UX in the Time of Coronavirus

You’ve read a lot about uncertain times and social distancing. We’re all surrounded by the same words, but what exactly do they mean for the UX people?

The nearest future is just the tip of the iceberg. The COVID-19 pandemic is likely to change the way we work for the years to come.

It’s a challenge we barely expected, a challenge that hit us hard, but we can still learn something from it. The job of a UX professional is about finding solutions, after all.

In this article, we’re going to talk about:

  • remote work culture in the UX team
  • remote UX research when you can’t talk to your users
  • content strategy and UX writing in times of crisis
  • expected changes in the UX industry

We’re in this together. Let’s dive in – while keeping a safe distance, of course.


Remote teams

Illustration of remote work.

UX professionals are herd creatures. We work best when we work together during meetings, brainstorming sessions and—above all—workshops. In most cases, these group activities usually require all participants to be in the same room.

Unfortunately, getting together no longer possible. We’re all staying home now. Whether we like it or not, we need to switch the boardroom for a conference call app. You already know that there a lot of technical difficulties to tackle, from poor internet connection to Zoom bombing incidents. The key issues, however, don’t come with the technicals – they come with trust.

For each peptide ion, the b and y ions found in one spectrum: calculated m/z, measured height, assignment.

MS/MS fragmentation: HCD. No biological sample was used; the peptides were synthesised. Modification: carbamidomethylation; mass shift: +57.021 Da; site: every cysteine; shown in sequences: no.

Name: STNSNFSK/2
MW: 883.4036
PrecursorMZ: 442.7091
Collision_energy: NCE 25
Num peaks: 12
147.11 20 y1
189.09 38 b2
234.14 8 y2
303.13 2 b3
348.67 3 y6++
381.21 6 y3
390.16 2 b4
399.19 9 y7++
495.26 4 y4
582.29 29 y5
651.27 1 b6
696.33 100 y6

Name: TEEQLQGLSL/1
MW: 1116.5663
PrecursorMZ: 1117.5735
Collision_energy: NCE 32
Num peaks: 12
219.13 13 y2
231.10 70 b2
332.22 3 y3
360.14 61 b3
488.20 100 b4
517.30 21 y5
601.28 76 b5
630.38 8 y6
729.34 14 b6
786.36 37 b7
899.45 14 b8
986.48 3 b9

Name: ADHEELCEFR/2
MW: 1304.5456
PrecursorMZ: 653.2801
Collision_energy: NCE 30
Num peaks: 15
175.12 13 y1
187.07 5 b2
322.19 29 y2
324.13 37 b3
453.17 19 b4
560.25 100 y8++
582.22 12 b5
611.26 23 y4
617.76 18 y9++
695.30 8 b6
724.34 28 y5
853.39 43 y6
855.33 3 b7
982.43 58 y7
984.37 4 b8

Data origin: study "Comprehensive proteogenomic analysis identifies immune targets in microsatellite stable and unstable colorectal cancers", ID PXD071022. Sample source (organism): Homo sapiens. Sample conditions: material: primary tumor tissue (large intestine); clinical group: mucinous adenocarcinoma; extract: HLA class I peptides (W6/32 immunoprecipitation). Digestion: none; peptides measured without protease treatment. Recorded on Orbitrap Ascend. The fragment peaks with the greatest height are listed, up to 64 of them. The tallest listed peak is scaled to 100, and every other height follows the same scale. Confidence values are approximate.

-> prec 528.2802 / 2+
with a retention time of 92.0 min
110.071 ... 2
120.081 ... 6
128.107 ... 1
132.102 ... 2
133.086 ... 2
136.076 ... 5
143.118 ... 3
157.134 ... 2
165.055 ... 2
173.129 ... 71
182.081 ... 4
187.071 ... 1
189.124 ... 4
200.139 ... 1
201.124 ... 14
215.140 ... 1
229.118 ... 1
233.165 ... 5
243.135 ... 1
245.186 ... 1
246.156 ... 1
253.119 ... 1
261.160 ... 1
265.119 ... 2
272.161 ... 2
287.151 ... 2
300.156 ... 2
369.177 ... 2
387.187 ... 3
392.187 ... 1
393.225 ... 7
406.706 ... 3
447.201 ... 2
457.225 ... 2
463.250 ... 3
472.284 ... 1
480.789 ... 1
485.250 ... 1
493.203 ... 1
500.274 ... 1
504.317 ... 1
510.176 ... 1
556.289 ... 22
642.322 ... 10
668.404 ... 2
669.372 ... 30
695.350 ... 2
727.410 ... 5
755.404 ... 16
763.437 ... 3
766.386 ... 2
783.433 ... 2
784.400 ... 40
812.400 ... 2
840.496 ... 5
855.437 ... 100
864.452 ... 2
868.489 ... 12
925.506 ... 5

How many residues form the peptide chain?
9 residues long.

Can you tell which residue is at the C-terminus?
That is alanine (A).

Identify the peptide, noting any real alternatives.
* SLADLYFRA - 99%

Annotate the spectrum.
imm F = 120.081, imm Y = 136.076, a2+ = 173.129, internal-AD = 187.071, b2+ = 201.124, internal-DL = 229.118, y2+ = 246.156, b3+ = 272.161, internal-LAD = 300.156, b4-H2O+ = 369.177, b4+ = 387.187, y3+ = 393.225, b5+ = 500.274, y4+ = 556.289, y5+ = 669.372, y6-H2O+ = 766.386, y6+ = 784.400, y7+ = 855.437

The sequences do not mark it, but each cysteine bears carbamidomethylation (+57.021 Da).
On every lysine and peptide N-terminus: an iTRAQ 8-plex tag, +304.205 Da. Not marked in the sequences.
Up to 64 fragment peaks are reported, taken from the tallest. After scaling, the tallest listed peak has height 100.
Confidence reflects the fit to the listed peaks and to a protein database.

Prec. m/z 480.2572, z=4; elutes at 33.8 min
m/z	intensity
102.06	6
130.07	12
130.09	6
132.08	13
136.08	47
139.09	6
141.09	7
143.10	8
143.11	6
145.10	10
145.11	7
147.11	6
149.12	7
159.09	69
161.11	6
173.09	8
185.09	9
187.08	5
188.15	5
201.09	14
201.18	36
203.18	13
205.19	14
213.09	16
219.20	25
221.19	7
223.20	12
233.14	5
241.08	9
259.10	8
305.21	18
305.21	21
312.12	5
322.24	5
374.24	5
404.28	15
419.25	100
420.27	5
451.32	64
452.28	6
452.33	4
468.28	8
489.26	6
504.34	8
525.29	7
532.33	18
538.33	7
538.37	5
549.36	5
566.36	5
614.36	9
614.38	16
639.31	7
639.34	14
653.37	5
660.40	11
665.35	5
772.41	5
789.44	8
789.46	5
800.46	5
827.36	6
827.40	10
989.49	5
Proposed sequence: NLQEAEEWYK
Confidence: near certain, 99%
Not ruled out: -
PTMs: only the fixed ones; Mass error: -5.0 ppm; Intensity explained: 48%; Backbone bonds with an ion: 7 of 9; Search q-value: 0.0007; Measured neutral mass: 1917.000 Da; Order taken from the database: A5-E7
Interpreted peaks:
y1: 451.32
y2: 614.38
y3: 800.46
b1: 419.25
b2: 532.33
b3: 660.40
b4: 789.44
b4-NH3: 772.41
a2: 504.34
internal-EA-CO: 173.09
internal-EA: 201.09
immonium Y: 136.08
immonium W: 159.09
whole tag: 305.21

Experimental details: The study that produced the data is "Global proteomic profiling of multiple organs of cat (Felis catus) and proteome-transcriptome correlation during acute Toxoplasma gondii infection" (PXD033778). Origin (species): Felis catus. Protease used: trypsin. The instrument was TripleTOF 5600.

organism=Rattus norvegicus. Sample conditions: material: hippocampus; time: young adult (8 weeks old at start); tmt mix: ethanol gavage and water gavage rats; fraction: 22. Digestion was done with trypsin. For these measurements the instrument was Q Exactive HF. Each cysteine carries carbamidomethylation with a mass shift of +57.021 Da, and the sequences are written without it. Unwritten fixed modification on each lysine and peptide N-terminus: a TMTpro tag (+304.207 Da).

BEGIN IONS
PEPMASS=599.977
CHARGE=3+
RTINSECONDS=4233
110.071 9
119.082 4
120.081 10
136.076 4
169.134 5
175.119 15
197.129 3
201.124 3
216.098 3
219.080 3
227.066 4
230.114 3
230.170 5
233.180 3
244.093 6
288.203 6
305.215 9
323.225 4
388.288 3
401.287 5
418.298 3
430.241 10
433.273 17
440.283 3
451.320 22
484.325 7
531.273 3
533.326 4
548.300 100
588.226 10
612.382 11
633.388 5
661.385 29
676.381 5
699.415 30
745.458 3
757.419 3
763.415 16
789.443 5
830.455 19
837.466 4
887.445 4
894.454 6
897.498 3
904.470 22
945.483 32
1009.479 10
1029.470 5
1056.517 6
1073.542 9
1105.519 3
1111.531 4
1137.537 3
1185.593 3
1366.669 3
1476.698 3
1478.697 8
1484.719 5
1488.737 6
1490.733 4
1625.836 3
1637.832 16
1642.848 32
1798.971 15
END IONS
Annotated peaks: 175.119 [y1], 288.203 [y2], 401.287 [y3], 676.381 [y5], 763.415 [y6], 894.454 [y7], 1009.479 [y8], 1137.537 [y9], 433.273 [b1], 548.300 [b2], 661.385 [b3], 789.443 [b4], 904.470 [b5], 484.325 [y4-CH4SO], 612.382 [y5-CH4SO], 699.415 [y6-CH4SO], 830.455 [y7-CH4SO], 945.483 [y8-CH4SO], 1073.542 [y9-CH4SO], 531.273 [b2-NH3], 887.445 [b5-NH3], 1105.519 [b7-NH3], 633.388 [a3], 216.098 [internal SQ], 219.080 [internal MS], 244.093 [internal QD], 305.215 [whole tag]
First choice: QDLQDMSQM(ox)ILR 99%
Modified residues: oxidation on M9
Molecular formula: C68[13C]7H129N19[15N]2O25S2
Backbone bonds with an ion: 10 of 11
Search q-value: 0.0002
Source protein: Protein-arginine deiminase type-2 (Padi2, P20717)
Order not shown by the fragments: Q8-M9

The issue with micromanagement

Even if we try very hard, we’re losing some things that come with face-to-face communication. This is the point where one of the most common issues emerges: micromanagement. You can’t see how your colleagues are working. Instead, you need to take their word for it.

This situation is a tough test for many UX team leaders. You can get too relaxed and lose track of your goals, or go to the other extreme and become a control freak.

The second version happens to be more common. Even if this wasn’t a thing before, managers start to ask remote workers to submit to-do lists, detailed plans, and daily updates. There’s a very fine line between staying up to date and breathing down someone’s neck, even if you’re kilometers away.

There is no single magical cure, yet there is one concept that can help you cope with this new situation.

Psychological safety

Google’s Project Oxygen research is a goldmine of interesting findings. The people behind it have examined what makes a successful team.

So, what happens to be the key factor?

What might be surprising to some, it’s not about salaries, seniority, or fancy offices. Psychological safety turned out to be the most important quality.